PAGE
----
As a band now facing international recognition, travelling across the world and experiencing different crowds has led to a mixed fan-base. ‘We have a really different demographic coming to our shows, like you have those that have only heard our ballads, and they’ll stand at the front row of the show and then the first song comes on and it’s a rocky one and a mosh pit forms around them and they’re like get me out of here.’

Although their new-found fame has led to new fans sprouting up every week for the band, it has also forced them to confront some pretty dark situations. ‘There was a guy when we were playing in Munich who said on our Facebook page that he was going to kill us. This is just a couple of weeks after the attacks in Paris. So we told the promotors and they just freaked out, there were metal detectors and four security guards on stage with us and everyone had to get searched.’ Fortunately everything was okay on the night and rather than allowing it to scare the band, it united their friendship and relationship with their fans more than ever.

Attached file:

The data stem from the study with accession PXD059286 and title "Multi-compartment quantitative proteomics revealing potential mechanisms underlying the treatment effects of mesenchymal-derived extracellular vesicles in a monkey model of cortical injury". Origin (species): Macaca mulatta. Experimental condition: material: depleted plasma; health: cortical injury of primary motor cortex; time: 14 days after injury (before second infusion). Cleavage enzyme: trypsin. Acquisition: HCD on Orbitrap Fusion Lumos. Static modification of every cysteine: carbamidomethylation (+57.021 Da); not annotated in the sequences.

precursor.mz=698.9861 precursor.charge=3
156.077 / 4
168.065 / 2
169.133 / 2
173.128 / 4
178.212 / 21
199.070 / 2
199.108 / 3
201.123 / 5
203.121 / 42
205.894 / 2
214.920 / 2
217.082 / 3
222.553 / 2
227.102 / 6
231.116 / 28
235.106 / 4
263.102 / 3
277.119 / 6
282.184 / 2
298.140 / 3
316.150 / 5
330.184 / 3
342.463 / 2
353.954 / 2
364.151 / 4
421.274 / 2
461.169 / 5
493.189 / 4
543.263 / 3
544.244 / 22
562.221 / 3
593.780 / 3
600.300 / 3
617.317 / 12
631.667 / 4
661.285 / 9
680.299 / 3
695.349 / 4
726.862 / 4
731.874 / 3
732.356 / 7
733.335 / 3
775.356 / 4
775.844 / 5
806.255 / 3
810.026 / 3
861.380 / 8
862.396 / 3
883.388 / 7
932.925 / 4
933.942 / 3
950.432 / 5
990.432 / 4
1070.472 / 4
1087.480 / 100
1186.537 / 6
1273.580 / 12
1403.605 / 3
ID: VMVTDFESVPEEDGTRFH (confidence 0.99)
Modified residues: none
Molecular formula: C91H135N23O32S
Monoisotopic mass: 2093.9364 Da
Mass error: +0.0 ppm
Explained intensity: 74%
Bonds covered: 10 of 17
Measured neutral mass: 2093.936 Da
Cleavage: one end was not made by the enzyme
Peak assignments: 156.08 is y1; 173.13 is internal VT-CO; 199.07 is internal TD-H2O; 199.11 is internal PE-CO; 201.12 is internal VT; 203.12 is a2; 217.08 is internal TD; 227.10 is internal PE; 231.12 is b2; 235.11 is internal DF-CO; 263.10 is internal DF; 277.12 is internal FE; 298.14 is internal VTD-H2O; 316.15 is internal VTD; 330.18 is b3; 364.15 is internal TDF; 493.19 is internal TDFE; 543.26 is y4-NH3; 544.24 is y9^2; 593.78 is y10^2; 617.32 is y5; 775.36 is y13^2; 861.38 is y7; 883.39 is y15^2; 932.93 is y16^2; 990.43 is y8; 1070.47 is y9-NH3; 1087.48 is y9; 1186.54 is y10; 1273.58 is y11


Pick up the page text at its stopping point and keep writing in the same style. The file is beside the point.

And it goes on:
From Glastonbury to Coachella to sell-out tours across the world within just a couple of years, Matt, Tommy and Johnny have jumped straight into the fame pool, without undergoing the dreaded toilet tours and unheard debut albums. ‘We did a video for Play It Out and a record label saw it and wanted to sign us, but we’d never played live so we had to get a backing band together and play him a private show… Initially we were just synthesisers and vocals but we really liked playing with the backing guitars and drums. So we got singed and then it completely changed our sound…Then our first real gig was at a motorcycle factory in Glebe, and there was this huge line outside because we’d never played a show before.’